Why Exercise is so Important: Mental Exercise

Why Exercise is so Important: Mental Exercise

You’re walking your dog, and by walking I mean actually taking walks which engage your dog and encourage them to interact with their surrounds, a couple of times a day to the point where when you get home they want nothing more than to lay down and sleep.

This is only part of the equation though.

If you were to jog daily but never exercise your mind, you wouldn’t feel very fulfilled. Your dog isn’t any different! By exercising your dogs mind you’re not only benefiting them, but you’re benefiting yourself. A physically tired dog will nap for a while, but a physically tired dog could still be a bored dog, and bored dogs are likely to be destructive dogs. If you not only entertain but encourage your dog with mental games and mentally challenging toys your dog will be focused and less likely to have time to be destructive.

There are several ways to do this.

The first, and simplest for you, is through treat dispensing toys. These can be as simple as a kong chew filled with peanut butter the dog can easily get or they can be more challenging puzzle toys which cause the dog to pull or push pieces around in order to retrieve the toys. With treat dispensing toys you want to challenge your dog, but not to frustrate them. Always be aware of your dogs abilities, and always be present and conscious of your dogs actions while playing with these toys. You do not want to leave them alone for too long, just to discover that they’ve even all of the treats and half of the plastic as well.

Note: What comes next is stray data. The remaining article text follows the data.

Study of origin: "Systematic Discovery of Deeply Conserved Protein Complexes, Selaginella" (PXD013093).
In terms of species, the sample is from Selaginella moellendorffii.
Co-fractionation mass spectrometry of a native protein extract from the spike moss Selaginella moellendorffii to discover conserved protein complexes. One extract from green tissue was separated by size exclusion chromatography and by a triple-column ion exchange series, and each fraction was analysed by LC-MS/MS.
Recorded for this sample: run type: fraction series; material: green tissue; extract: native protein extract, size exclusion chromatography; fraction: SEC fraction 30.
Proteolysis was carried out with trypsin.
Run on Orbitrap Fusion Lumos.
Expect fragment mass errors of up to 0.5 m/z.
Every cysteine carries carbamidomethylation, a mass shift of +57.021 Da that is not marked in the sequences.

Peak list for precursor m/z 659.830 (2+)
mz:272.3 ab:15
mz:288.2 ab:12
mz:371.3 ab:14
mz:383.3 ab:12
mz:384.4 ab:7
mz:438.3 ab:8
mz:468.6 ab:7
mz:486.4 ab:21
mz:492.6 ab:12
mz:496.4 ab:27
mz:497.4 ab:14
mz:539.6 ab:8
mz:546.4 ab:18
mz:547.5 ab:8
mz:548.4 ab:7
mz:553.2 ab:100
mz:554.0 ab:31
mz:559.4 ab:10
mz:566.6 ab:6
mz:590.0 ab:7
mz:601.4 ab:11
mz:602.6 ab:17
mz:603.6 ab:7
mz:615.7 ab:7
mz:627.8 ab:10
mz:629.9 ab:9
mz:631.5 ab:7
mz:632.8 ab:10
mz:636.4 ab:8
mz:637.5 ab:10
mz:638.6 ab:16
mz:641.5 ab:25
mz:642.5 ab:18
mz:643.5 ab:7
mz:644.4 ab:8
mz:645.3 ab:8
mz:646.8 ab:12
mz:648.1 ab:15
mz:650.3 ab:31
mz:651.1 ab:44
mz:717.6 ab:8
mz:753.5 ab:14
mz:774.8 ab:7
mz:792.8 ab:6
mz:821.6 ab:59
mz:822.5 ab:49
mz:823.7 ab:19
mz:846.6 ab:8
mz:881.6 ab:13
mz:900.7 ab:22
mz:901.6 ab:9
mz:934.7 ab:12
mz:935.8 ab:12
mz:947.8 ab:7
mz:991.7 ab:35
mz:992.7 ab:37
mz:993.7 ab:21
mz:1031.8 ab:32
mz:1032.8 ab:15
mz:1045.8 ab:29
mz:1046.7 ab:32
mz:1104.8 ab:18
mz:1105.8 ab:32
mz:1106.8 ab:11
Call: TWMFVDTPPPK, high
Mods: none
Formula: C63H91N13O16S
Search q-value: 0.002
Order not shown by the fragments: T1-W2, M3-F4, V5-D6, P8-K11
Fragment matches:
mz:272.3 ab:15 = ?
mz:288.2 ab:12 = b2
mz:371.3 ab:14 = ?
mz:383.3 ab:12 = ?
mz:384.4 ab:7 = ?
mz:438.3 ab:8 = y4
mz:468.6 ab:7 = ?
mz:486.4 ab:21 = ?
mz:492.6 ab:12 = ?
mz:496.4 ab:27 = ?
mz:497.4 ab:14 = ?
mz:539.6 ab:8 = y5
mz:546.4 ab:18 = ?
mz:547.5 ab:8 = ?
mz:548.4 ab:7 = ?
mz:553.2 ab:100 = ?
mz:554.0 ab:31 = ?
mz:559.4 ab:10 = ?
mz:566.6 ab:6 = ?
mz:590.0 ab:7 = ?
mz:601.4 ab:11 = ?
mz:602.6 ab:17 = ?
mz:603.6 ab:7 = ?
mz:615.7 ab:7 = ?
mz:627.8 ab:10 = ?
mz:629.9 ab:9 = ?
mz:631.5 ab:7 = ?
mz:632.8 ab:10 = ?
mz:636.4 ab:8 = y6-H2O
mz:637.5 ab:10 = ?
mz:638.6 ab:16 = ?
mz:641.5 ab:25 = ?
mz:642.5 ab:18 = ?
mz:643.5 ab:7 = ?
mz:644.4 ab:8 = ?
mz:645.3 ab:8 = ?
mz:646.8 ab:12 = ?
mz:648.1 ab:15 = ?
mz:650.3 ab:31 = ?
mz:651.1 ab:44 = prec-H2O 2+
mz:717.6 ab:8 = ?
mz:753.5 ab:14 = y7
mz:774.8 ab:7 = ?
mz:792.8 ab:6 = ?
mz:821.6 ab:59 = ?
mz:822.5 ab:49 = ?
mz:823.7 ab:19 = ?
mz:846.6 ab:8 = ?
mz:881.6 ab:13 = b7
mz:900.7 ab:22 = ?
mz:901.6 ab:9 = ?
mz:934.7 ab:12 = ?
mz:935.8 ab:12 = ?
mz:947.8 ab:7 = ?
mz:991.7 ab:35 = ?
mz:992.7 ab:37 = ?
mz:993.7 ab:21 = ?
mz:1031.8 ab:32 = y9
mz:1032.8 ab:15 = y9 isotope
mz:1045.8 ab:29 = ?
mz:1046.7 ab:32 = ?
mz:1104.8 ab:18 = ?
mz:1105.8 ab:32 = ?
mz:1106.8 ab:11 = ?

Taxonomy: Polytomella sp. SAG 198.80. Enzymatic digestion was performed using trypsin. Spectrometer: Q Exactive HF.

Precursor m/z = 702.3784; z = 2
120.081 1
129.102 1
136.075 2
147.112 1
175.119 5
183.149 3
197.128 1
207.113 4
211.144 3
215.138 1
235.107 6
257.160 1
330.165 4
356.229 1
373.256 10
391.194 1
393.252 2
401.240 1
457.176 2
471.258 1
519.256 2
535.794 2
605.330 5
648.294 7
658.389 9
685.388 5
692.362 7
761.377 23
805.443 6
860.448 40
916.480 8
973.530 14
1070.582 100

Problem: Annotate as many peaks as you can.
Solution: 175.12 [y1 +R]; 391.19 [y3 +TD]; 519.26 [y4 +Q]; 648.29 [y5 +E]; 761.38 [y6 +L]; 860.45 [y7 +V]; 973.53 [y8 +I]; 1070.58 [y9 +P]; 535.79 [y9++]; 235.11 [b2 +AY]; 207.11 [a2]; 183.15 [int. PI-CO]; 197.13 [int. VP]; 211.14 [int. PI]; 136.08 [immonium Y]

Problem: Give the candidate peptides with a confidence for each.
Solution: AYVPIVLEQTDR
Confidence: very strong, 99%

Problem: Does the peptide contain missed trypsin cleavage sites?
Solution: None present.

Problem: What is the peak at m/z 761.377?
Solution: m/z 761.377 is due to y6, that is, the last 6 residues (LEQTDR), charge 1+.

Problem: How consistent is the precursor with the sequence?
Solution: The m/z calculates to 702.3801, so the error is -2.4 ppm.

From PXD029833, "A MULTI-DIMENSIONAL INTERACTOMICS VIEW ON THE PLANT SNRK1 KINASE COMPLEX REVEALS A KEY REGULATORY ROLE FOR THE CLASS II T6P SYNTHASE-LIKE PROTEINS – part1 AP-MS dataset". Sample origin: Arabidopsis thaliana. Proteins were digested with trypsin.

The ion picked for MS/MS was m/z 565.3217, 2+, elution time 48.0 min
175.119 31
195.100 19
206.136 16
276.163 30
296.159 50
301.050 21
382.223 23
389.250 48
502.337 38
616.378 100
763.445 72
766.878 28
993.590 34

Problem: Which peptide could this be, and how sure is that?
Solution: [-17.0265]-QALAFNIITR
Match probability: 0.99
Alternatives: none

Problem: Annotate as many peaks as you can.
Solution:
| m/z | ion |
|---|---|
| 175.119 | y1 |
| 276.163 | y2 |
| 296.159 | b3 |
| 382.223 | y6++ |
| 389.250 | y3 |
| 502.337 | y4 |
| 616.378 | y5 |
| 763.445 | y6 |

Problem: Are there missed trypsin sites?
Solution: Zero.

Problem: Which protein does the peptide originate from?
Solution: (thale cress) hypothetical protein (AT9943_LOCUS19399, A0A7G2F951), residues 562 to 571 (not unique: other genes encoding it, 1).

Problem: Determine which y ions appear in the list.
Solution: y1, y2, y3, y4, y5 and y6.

These are great to use in addition to crate training as you can encourage your dog to enter and stay in a crate by giving them a treat filled toy. Everytime they leave the crate with the toy, take the toy away and put it back in the crate. The dog will quickly learn that if they leave the crate, the toy goes way, but if they stay in the crate they’ll get to keep it.

Another way to challenge your dog is by playing “Find it” games. These are really easy to play and are a fun way to teach, bond, and train. One way is by having your dog find you, which can help strengthen their recall abilities, and the other is by having them find treats and toys.

The first person finding game will start just by you calling your dog to you while in the same room. You could even join friends and other family members in the “game” by having them call the dog and reward when the dog gets there. This can then develop into you calling them from another room, and then into actually hiding from the dog. You’ll be amazed over time by how intelligent your dog is and by how ingenuitive you can be in hiding.

The other way begins very similarly, only you hid a treat or toy while in sight of your dog. Preferably your dog will be in a stay position, but you could also have them held by a friend while watching you. You would then release your dog and ask them to “find” the treat or toy. You will eventually be able to hide the toy in more difficult places. This will also help you if you want to teach your dog to differentiate toys. You can hide a few toys and ask for a specific one. If they bring the right toy, loads of praise and a “Jackpot” reward. If they don’t, you can use a simply “Uh-oh” or “not it” command which you already use in training to say that they didn’t do something correct and then repeat the “find it” command asking for the toy.

These games and others like it will be the subject of a future post. These are just a basic introduction. Always only go so far as to the point where your dog is enjoying themselves, and sometimes you can make it up as you go along.

If you believe you are exercising your dogs both mentally and physically and they are still “acting out” please contact your veterinarian. There might be a health or physical problem, and if there isn’t then your vet would be able to help you get in touch with a trainer who they trust.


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